If you have ever watched your mother cooking red cabbage you might have noticed it changes colour once it's cooked. Strange isn't it? Not if you think that cooking is chemistry after all and this is another excellent example of chemistry in our everyday life.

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Everyday Chemistry - Why doesn't oil dissolve in water?

Water is the 'universal solvent', almost all substances dissolve in it. Oil is the one substance that does not dissolve in water. However hard you try you will always see that if you try to mix the two, you will notice that the oil layer lies about the water.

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Everyday Chemistry - Why does hair turn grey?

Having grey hair is part of growing old. Even in your own family you are likely to have uncles and aunts who have grey or white hair. The changing of hair colour is just another example of chemistry at work in your own body.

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Everyday Chemistry - The chemistry behind batteries!

Can you imagine what a day without batteries would be like? Almost everything around us is powered by batteries. From your television remote to your mobile phone and even the family car has a battery in it. Without the battery, our life would be a tangled mess. We would have to use long extension wires for anything that needed to move a distance.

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Everyday Chemistry - Few facts about fuel cells

Have you heard of the electric car? These cars are very similar to the normal cars. What makes these cars different is that they use large batteries to power them instead of using petrol. What make these environmentally friendly cars possible are fuel cells.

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Everyday Chemistry - The fundamentals of fermentation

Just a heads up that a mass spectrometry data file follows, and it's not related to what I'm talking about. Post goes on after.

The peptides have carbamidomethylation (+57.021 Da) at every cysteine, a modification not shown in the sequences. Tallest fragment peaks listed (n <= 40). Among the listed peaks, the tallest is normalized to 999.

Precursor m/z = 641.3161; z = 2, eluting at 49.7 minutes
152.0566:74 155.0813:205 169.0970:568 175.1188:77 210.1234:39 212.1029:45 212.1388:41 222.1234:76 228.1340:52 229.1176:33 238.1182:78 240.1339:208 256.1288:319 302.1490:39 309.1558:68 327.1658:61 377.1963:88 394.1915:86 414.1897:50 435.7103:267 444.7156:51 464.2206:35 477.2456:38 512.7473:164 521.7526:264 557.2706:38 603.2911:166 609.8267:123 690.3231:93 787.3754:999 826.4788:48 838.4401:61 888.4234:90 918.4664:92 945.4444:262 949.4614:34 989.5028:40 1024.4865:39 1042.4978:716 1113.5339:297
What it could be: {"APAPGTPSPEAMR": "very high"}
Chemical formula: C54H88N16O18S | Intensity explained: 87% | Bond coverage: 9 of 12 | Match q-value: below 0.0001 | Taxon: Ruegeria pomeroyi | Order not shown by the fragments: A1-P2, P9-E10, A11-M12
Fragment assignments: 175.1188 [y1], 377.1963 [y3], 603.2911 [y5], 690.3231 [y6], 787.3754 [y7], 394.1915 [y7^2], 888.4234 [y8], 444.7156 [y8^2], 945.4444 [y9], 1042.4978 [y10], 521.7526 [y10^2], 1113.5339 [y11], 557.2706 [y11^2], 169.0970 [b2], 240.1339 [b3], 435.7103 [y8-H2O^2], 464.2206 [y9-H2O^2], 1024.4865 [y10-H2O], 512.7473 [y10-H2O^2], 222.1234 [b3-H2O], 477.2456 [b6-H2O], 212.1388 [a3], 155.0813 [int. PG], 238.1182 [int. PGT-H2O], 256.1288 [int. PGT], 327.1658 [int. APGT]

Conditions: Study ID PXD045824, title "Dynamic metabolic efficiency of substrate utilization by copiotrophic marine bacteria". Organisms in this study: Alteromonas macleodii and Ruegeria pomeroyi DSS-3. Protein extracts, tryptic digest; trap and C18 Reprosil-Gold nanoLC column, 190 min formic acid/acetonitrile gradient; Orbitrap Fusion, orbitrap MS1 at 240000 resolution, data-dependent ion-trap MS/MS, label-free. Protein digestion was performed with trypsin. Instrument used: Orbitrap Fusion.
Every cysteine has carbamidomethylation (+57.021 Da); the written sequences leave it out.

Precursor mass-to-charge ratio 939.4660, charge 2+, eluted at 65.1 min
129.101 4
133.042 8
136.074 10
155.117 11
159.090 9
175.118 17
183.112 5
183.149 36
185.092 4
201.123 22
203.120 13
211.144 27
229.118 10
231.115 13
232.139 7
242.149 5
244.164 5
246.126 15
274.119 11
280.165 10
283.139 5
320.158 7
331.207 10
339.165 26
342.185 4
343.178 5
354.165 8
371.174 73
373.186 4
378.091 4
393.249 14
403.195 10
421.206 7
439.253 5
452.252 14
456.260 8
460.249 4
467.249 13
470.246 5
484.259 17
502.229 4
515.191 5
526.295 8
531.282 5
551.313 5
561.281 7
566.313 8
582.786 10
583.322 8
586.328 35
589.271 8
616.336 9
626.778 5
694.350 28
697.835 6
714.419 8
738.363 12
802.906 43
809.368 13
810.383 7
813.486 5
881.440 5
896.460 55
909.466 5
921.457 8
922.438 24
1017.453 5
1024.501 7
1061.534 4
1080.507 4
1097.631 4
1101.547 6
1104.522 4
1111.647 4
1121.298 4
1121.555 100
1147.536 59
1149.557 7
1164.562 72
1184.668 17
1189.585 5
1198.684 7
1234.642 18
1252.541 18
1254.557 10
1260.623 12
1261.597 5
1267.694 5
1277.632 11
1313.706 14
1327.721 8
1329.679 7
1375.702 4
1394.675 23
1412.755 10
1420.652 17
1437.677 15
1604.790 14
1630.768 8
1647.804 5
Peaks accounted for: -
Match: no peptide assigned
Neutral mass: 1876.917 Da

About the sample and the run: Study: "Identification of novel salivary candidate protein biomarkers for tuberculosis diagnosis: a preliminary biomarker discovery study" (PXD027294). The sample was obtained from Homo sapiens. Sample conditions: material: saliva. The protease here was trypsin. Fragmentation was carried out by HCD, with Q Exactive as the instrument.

Though you may never have heard of fermentation, you are likely to have experienced it. Fermentation helped make that piece of toast you had for breakfast. It is also responsible for making yoghurt, wine and beer.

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Everyday Chemistry - What makes stain removers, remove stains?

Even though our mother warns us time and again, we somehow manage to drop something like tea or dal on our favourite shirt. That shirt would be ruined if it were not our mother's stain remover. Did you know that there are more than ten different types of stain remover? These range from stain removal powders, tablets, liquids, to sprays.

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Everyday Chemistry - How the paints that colour our lives work

We all like a bit of colour in our life. Man has been using paints to give us this touch of colour ever since the days of cave paintings where red and yellow ochre colouring was used to draw pictures. Today paints and dyes are used for everything from home appliances to homes themselves.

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Everyday Chemistry - Why cold cream is so cool to touch

Cold cream gets its name from the cool feeling that you get when you apply it on your skin. It is used to cleanse the skin, remove makeup and soften the skin. They are also used on sunburnt skin. How this cream manages it is a cool bit of chemistry.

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Everyday Chemistry - How plastics are made

We all use products that are made out of plastics. From the toothbrush that we use in the morning to the plastic cutlery of take away food, plastic has become part and parcel of our life.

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Everyday Chemistry - Understanding hydrocarbons

Hydrocarbons are compounds that are made entirely out of hydrogen and carbon. We come across hydrocarbons in our day to day lives but don't realise it at times. When you go to the petrol bunk you fill your car with a mixture of hexane-septane-octane- nonane mixture. Doesn't sound familiar? Its gasoline!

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Everyday Chemistry - Astounding facts about alcohols

Think of alcohol and you may think of the drinks like beer, wine and whisky that your dad may lock away or reserves for those special parties where only 'adults' are allowed to drink. But for a chemist, these are just few of the alcohols that a chemist knows.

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Everyday Chemistry - The making of moth balls